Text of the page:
HSBC — The Hongkong and Shanghai Banking Corporation.

Hyundai — connotes the sense of "the present age" or "modernity" in Korean.

IBM — named by Tom Watson, an ex-employee of National Cash Register. To one-up them in all respects, he called his company International Business Machines.

ICL — abbreviation for International Computers Ltd, once the UK's largest computer company, but now a service arm of Fujitsu, of Japan.

IKON — copier company name derived from I Know One Name.

Intel — Bob Noyce and Gordon Moore initially incorporated their company as N M Electronics. Someone suggested Moore Noyce Electronics but it sounded too close to "more noise" -- not a good choice for an electronics company! Later, Integrated Electronics was proposed but it had been taken by somebody else. Then, using initial syllables from INTegrated ELectronics, Noyce and Moore came up with Intel. To avoid potential conflicts with other companies of similar names, Intel purchased the name rights for $15,000 from a company called Intelco. (Source: Intel 15 Years Corporate Anniversary Brochure)

Interland
— a web hosting provider formally known as Micron Computer, Inc. which was named either after InternetLandor the combination of the largest acqusition it performed, Interliant with the word Land.

Kawasaki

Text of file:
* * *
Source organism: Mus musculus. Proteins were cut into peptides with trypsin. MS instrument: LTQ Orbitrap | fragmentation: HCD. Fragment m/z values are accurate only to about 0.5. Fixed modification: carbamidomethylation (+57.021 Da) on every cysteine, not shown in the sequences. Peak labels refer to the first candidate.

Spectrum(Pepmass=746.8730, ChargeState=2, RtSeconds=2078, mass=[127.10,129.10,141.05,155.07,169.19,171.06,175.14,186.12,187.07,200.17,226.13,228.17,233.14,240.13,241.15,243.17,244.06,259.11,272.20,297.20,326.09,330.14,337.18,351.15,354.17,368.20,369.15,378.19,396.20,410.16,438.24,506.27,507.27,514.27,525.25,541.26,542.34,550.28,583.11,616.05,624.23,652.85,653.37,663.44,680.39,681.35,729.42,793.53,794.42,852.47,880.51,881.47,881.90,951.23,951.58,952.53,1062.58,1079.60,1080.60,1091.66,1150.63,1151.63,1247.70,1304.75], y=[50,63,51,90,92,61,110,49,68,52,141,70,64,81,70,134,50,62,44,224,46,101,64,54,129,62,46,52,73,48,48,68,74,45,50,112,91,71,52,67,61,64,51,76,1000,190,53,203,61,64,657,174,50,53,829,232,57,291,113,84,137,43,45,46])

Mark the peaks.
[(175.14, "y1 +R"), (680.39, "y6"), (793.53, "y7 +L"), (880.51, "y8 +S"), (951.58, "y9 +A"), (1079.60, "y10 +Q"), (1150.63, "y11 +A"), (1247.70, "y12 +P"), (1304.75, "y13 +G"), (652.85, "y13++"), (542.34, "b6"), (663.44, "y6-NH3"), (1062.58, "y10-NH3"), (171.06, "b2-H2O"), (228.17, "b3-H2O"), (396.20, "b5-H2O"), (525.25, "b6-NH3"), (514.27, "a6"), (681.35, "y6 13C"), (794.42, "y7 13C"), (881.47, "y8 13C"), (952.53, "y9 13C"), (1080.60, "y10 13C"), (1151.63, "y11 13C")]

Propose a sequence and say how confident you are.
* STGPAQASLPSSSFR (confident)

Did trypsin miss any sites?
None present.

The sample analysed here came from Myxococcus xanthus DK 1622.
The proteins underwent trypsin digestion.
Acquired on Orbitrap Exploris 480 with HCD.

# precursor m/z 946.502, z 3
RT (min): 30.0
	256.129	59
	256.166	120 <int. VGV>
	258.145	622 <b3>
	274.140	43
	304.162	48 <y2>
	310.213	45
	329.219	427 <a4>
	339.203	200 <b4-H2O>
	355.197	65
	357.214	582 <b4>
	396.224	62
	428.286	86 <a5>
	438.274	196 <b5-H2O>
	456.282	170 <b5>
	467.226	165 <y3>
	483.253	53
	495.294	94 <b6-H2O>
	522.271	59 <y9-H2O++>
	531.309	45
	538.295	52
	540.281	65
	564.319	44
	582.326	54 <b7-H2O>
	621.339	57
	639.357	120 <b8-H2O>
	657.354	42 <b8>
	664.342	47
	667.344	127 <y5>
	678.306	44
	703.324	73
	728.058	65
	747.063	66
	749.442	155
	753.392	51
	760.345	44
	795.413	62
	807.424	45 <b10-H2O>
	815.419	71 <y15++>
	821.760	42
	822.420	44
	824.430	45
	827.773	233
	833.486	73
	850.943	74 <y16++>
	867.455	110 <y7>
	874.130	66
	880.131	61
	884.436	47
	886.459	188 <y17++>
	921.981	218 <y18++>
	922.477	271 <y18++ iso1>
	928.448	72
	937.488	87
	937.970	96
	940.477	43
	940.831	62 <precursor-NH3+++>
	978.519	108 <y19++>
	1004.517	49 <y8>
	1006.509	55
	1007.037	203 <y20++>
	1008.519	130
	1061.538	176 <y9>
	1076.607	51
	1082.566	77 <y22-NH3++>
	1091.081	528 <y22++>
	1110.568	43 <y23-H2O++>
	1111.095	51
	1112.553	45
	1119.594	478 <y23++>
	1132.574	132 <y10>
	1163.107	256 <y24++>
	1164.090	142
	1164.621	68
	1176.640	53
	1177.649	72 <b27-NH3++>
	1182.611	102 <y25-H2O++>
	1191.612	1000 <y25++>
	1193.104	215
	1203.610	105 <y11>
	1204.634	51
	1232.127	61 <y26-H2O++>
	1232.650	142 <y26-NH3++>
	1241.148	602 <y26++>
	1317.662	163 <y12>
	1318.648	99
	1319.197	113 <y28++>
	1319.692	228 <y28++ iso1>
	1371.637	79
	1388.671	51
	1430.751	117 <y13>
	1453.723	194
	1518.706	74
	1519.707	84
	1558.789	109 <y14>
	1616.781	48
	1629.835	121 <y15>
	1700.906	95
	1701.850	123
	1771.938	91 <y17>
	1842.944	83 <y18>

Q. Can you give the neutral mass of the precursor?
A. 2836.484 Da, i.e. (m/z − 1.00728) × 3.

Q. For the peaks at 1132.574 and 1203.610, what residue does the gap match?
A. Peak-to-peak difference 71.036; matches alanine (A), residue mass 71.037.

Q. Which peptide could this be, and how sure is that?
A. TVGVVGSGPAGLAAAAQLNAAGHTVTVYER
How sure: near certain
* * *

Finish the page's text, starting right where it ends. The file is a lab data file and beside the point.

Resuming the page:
— from the name of its founder, Shozo Kawasaki

Kodak — Both the Kodak camera and the name were the invention of founder George Eastman . The letter "K" was a favourite with Eastman; he felt it a strong and incisive letter. He tried out various combinations of words starting and ending with "K". He saw three advantages in the name. It had the merits of a trademark word, would not be mis-pronounced and the name did not resemble anything in the art. There is a misconception that the name was chosen because of its similarity to the sound produced by the shutter of the camera.

Konica — it was earlier known as Konishiroku Kogaku. Konishiroku in turn is the short for Konishiya Rokubeiten which was the first name of the company established by Rokusaburo Sugiura in the 1850s.

Korg — Formed from the surnames of the founders, Tsutomu Katoh and Tadashi Osanai, combined with the letters "rg" from the word organ.

LG — combination of two popular Korean brands Lucky and Goldstar. (In Mexicopublicists explained the name change to the public as an abbreviation to LÃnea Goldstar Spanish for Goldstar Line)